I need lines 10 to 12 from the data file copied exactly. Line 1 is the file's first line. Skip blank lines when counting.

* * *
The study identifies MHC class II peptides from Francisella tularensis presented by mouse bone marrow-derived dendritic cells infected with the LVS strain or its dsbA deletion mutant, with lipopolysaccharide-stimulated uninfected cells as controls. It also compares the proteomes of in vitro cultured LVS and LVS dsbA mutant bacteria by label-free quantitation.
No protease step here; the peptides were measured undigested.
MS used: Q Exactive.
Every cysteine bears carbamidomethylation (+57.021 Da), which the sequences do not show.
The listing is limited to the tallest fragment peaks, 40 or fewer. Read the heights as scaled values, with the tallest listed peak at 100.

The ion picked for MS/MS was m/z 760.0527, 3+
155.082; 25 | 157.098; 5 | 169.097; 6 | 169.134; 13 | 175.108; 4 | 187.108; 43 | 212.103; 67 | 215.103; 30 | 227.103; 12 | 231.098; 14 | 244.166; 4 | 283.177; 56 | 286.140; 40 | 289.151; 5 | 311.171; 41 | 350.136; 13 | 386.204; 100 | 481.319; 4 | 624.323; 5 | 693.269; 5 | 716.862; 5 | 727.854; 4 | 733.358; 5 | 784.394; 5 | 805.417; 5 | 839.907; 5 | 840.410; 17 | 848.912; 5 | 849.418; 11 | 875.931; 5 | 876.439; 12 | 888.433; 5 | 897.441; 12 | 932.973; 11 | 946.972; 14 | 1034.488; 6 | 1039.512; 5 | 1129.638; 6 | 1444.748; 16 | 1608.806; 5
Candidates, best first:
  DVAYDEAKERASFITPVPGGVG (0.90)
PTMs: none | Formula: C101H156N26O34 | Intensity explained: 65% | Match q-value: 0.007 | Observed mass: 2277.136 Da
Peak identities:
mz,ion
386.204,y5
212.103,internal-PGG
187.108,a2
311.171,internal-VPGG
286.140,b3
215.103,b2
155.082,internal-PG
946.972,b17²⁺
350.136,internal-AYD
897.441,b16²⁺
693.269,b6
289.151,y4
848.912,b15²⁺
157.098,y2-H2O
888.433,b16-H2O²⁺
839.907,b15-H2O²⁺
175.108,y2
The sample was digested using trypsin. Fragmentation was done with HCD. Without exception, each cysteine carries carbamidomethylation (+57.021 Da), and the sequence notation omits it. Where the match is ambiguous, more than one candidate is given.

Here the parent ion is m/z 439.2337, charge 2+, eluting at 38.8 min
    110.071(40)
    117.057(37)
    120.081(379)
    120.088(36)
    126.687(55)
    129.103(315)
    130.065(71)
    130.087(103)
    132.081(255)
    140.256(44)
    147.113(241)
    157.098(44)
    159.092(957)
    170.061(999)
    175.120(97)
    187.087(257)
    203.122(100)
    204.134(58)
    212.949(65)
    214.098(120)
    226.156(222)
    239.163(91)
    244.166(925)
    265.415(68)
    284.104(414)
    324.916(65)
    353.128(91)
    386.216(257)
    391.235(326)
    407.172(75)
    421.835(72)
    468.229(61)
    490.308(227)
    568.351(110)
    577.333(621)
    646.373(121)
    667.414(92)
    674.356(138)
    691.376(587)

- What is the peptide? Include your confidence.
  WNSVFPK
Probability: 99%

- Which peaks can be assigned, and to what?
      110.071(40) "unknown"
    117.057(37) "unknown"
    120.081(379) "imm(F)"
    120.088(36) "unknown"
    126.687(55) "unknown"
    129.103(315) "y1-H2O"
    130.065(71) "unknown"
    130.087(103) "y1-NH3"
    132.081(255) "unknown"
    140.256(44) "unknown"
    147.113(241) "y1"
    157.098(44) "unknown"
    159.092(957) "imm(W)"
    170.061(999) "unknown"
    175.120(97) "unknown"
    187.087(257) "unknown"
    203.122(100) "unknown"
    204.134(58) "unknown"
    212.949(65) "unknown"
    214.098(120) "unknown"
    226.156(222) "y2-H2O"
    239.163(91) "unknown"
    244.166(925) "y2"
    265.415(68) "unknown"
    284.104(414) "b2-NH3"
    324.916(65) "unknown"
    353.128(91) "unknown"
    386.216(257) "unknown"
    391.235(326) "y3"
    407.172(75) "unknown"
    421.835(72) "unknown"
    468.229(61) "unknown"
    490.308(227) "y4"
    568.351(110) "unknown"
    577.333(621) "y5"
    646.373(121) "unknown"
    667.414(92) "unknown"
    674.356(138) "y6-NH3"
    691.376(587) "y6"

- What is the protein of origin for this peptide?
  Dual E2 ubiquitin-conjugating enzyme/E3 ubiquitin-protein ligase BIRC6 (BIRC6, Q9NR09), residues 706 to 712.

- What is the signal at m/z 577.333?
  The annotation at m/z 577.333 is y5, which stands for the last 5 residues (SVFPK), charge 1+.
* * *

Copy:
PTMs: none | Formula: C101H156N26O34 | Intensity explained: 65% | Match q-value: 0.007 | Observed mass: 2277.136 Da
Peak identities:
mz,ion